If Herder had met Adler during her transition phase, he would’ve advised her to use her name recognition to generate publicity. “I’m assuming you have some press contacts; everybody I know who’s in nonprofits has a relationship with the media,” he says. “You should’ve been in the paper nonstop with articles and press releases about why you [changed careers]. You’ve done this great job of helping others, and now you’ve got to help yourself for retirement is a great angle. You’re a good example of what newspapers look for in human-interest stories.”
Adler has local media contacts but she’s never used them for personal gain. “A newspaper guy said he would use me as an expert that he could quote, but I haven’t talked to him about becoming a sales associate yet,” she says. Herder understands, but says Adler shouldn’t avoid the spotlight any longer. “They can probably come up with some interesting ways to spin your story. Try giving them information on what’s happening in the [real estate] community.”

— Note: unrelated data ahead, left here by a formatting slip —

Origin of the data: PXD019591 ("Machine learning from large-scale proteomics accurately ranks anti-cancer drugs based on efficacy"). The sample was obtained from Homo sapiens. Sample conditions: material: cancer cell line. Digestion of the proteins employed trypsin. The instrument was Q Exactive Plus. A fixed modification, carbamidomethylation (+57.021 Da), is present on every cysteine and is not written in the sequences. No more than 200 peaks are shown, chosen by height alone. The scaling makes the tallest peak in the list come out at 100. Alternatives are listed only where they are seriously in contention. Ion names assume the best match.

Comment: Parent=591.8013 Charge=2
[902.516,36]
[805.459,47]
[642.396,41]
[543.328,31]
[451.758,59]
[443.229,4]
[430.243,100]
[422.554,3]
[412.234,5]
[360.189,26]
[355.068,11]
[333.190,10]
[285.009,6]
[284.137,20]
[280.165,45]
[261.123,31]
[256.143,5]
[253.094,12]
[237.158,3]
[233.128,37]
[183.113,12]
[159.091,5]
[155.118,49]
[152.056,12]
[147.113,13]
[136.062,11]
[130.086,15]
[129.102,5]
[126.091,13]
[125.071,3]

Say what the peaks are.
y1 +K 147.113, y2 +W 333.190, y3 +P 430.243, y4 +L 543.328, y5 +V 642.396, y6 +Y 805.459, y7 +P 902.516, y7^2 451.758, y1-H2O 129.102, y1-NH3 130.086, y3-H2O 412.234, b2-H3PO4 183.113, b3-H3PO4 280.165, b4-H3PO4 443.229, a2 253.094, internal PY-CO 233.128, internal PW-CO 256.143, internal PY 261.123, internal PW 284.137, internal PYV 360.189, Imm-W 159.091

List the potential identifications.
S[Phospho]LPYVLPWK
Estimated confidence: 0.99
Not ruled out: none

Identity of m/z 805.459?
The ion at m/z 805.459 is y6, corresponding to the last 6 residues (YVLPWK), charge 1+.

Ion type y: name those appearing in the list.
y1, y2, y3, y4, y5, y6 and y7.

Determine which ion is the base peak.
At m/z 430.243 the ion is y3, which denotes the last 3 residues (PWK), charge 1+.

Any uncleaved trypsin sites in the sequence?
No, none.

He recommends that she put together a press release and a personal brochure—or have someone create them for her—telling her history and highlighting what she’s trying to accomplish in real estate. “Keeping core values of doing good for people while taking care of yourself is a great place to start,” says Herder. “It’s going to help people see you in a new light.” 3. Keep on Giving